She is the unlikeliest of entrepreneurs, this middle-aged woman from a village in Karnataka. But Shivamma, who zealously hawks health supplements, can neither be underestimated nor ignored.
The titular heroine of Jaishankar Aryar’s assured debut feature is a juggler of jobs and dreams. Shivamma throws every one of her 46 kilos at balancing her responsibilities as a cook at the local school with round-the-clock evangelism about the merits of the fictional products B Fresh and Nuracle.
Aryar’s Kannada-language movie follows Shivamma on a journey that winds past domestic responsibilities (including a daughter who needs to be wed), steep debt, and naysayers. Despite several setbacks, some of which are a result of her own making, Shivamma is dauntless, her iron will sheathed in brightly patterned saris.
In mapping Shivamma’s journey, Aryar provides a dispassionate view of aspiration, the mechanics of the direct selling business, the economic challenges facing a rural community, and the resilience of women fighting battles not of their making.
“The original idea was to have a protagonist who is very persistent, who believes in what she thinks and doesn’t care for what others say,” said Aryar, who has also written and edited the film.
Produced by Kantara director Rishab Shetty – who also bankrolled Natesh Hegde’s Pedro in 2021 – Shivamma was premiered at the recently concluded Busan International Film Festival. Shivamma shared the top prize in the New Currents competition category with the Korean feature A Wild Roomer.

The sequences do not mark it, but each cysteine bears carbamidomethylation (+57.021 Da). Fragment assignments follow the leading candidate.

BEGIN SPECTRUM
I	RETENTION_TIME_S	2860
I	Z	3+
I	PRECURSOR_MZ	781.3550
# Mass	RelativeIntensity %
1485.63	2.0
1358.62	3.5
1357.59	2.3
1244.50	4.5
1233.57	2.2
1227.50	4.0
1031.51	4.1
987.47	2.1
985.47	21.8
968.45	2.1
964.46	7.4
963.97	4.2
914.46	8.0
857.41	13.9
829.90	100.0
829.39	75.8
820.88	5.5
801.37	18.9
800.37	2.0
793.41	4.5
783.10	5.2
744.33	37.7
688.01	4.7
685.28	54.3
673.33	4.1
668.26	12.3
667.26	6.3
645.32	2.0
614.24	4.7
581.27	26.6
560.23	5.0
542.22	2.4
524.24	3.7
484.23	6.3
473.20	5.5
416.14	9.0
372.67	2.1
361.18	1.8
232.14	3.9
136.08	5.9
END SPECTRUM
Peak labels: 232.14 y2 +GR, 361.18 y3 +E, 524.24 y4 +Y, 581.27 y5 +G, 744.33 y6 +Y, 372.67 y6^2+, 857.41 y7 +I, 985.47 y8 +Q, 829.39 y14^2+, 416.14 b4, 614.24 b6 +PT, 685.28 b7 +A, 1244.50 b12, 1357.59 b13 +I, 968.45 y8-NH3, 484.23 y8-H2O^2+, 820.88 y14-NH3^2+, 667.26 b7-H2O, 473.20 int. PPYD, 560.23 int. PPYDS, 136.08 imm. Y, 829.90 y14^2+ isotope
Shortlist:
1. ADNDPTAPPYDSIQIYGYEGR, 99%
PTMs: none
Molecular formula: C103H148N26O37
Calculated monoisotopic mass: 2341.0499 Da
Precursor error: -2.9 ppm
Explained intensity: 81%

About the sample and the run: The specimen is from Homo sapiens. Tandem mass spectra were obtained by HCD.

The Busan jury said in its statement about Shivamma: “Here documentary and fiction meet in an organic and spirited way of making cinema. The generosity of the actors and the scenes create a closeness with this universal story that takes place in an Indian village.”
Aryar, 31, is a juggler of sorts too. He works as an engineer at an information technology company in Bengaluru. Shivamma was gestated during a year-long break in 2020, as the coronavirus pandemic spread through the country.
The story idea emanated from a series of characters and encounters. These include Aryar’s uncle, the kind of enthusiastic salesman who would “pitch to anybody and everybody”, Aryar told Scroll.in.
Aryar was also keen on telling a story about women from his mother’s generation – a demographic often ignored by filmmakers.
Among the persons who contributed to Aryar’s script was a visitor to the actor-producer Rakshit Shetty’s office. Aryar happened to be there when a man walked in selling something that nobody wanted. As the man packed up his belongings and left the office dejected, Aryar felt a surge of empathy for the visitor.
An aunt, who valiantly supported her husband through his cancer treatment, was among the inspirations. A woman in Aryar’s ancestral village Yerechanchinala, who had borrowed money from a host of people, similarly fired the filmmaker’s imagination. Shivamma was shot in Yerechanchinala, with a cast that entirely comprised locals, in 2021 and 2022.
Aryar’s research for Shivamma included working for a few health supplement companies. There, he observed the “hunger and drive” that motivated people to “Always Be Closing”, as David Mamet memorably put it in his play Glengarry Glen Ross.
Aryar clarified that Shivamma doesn’t take a stand on whether nutritional supplements are actually effective or whether direct selling businesses resemble Ponzi schemes. He was more interested in examining the human endeavour to overcome hardscrabble circumstances using every available method.